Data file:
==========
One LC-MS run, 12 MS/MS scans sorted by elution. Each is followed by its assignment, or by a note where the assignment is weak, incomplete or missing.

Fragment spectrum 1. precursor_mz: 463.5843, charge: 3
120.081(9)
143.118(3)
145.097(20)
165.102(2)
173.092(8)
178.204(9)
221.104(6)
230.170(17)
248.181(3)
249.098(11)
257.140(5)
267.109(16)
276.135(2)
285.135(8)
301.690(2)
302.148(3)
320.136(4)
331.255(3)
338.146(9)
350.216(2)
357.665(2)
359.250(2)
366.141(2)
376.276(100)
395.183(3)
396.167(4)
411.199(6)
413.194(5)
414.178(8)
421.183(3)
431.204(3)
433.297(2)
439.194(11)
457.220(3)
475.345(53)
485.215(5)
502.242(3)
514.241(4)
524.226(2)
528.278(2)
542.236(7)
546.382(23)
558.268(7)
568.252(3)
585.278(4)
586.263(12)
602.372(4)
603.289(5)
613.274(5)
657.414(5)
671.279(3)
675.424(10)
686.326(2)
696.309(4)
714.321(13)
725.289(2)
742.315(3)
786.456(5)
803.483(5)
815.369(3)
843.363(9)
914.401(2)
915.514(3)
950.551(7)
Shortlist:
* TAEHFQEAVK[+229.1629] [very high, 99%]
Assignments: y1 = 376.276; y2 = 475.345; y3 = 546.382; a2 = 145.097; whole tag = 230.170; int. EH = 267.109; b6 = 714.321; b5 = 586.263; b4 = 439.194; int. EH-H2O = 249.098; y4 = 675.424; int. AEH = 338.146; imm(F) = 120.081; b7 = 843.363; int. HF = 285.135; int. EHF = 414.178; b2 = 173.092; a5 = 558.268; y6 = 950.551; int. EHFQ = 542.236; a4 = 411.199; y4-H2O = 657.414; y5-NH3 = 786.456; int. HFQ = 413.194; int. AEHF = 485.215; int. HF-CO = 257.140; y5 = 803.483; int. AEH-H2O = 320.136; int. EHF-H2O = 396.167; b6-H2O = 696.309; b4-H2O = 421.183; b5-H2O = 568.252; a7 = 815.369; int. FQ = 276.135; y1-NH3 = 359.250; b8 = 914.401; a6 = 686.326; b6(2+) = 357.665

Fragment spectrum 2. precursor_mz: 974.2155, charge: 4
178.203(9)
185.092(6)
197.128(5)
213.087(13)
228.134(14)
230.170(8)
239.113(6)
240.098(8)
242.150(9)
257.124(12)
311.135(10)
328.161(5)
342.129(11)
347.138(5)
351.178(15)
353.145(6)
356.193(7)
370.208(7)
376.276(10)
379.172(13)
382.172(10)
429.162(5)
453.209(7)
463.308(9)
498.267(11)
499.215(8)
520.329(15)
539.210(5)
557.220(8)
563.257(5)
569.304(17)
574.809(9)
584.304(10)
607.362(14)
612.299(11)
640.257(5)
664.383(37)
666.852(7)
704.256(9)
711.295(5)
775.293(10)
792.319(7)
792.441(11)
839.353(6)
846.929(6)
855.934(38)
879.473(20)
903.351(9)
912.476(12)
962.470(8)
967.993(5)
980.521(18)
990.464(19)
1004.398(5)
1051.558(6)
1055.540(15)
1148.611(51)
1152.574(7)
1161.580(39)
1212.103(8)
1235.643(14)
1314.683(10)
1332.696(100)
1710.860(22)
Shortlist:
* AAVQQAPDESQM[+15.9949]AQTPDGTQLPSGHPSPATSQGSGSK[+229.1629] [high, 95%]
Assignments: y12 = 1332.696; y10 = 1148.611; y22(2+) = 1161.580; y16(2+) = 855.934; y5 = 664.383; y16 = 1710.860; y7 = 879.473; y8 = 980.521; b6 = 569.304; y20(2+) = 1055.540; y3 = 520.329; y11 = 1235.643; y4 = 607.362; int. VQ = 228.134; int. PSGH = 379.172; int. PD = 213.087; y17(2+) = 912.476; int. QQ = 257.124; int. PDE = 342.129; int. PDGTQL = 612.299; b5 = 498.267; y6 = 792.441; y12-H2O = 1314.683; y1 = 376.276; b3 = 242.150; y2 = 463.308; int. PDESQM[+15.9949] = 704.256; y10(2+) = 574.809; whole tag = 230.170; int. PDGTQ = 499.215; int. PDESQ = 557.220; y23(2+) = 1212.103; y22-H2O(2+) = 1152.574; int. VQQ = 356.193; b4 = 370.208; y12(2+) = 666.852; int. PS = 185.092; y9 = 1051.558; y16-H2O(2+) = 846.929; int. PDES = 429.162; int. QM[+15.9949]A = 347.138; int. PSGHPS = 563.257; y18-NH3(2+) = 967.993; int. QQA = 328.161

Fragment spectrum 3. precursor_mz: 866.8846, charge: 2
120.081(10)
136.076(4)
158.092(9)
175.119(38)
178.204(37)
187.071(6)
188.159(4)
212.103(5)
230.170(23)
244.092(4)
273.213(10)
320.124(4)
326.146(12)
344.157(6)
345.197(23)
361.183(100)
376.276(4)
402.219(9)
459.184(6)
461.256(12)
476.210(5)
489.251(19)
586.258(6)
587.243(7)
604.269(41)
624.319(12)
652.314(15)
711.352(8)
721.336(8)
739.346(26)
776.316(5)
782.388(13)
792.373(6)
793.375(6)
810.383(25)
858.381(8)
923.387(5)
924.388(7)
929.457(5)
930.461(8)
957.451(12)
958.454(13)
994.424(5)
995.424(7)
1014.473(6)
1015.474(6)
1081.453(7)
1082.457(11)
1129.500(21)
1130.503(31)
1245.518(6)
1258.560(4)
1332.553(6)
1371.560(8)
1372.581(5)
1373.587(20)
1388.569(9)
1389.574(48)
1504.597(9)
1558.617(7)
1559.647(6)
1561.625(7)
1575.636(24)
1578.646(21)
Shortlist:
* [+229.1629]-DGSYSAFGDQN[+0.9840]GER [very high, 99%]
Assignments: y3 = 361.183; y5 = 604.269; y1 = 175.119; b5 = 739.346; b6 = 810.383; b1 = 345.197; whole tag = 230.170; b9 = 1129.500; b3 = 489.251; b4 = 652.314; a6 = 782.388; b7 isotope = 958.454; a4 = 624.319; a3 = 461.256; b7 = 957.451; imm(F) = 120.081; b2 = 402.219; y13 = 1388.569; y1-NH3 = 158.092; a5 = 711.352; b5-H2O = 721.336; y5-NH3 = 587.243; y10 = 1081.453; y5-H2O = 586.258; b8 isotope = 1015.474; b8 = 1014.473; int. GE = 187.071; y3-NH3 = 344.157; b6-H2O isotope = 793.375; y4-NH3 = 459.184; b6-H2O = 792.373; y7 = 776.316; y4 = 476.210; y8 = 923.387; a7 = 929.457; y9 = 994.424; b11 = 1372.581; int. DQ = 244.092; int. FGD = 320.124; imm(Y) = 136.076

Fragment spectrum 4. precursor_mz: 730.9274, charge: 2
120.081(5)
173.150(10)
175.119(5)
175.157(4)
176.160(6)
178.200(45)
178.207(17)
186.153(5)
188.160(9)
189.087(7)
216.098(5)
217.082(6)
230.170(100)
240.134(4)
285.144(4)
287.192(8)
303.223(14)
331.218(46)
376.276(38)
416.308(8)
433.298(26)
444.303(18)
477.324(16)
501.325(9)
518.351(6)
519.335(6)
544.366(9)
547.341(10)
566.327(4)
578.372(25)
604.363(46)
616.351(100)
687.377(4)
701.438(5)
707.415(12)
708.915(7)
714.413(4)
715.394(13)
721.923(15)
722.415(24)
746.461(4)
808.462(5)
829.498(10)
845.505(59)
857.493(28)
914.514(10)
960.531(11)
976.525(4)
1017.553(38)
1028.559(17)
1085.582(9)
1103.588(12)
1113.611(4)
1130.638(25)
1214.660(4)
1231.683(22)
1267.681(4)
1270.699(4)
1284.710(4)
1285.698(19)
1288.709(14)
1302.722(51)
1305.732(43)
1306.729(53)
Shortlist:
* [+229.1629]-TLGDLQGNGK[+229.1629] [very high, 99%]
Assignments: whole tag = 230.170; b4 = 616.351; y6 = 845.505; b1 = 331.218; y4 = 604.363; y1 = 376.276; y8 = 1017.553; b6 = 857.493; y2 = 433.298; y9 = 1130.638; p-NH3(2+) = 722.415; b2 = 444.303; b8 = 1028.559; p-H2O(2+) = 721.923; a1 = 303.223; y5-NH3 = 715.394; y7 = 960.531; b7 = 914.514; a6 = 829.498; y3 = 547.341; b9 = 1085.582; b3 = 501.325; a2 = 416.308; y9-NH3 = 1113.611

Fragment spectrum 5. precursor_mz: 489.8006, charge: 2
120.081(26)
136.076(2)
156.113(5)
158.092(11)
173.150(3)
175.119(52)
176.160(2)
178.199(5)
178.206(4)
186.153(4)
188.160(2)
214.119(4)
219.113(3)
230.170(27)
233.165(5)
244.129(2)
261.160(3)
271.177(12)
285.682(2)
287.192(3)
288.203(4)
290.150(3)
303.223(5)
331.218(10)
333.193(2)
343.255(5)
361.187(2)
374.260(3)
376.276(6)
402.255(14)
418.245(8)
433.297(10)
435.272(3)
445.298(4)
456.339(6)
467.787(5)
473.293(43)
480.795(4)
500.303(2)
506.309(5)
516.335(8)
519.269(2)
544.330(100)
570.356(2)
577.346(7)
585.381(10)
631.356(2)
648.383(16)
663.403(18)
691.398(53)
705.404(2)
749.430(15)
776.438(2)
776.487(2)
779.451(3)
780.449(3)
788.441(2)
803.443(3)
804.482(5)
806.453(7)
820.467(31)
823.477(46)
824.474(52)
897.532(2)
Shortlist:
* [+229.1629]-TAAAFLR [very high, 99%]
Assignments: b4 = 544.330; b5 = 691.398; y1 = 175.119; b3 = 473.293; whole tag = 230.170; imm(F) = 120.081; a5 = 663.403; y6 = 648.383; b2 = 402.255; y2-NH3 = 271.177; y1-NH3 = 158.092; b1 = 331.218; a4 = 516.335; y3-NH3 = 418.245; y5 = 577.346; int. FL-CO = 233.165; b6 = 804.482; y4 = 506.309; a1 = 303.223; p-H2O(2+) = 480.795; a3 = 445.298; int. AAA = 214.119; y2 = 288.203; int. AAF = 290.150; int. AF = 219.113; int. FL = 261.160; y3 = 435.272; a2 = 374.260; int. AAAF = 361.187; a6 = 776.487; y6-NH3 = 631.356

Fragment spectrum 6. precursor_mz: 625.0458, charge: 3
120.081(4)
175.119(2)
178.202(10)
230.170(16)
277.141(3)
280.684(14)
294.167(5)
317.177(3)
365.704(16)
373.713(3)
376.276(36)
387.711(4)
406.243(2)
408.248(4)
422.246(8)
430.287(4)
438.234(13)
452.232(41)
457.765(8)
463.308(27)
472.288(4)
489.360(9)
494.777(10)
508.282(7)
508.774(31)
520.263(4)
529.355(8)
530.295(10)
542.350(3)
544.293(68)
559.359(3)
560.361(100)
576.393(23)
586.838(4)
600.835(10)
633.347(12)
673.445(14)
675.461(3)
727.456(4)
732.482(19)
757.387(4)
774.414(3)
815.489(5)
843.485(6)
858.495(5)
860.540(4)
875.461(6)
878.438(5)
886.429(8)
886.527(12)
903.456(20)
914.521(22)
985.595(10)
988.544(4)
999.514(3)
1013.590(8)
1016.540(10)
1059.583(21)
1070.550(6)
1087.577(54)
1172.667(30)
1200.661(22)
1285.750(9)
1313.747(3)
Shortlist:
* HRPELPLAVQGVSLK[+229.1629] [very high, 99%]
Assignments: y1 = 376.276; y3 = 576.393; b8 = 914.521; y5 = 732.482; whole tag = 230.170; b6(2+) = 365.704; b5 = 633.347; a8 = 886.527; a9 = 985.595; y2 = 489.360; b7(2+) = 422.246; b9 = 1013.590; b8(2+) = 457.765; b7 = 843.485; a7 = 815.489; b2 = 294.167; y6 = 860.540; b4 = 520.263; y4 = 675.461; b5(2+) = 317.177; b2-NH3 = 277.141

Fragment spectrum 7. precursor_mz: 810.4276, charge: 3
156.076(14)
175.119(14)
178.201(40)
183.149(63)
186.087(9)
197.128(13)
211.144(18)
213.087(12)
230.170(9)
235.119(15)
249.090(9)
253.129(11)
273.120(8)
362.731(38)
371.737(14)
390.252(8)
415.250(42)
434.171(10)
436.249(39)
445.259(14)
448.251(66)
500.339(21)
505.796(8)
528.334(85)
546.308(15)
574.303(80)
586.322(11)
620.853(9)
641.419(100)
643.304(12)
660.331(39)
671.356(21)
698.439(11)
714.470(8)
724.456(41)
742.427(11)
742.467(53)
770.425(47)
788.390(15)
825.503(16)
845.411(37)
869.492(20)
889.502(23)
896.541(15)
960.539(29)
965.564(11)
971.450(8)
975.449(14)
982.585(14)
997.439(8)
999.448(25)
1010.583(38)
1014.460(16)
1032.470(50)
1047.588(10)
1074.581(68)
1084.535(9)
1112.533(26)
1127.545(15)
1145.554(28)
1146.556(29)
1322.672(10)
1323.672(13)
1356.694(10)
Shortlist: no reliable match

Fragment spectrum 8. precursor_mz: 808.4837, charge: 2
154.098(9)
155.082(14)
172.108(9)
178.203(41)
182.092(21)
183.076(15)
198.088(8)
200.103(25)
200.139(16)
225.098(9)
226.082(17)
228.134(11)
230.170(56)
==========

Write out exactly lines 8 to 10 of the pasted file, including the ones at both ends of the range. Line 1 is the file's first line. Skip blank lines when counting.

178.204(9)
221.104(6)
230.170(17)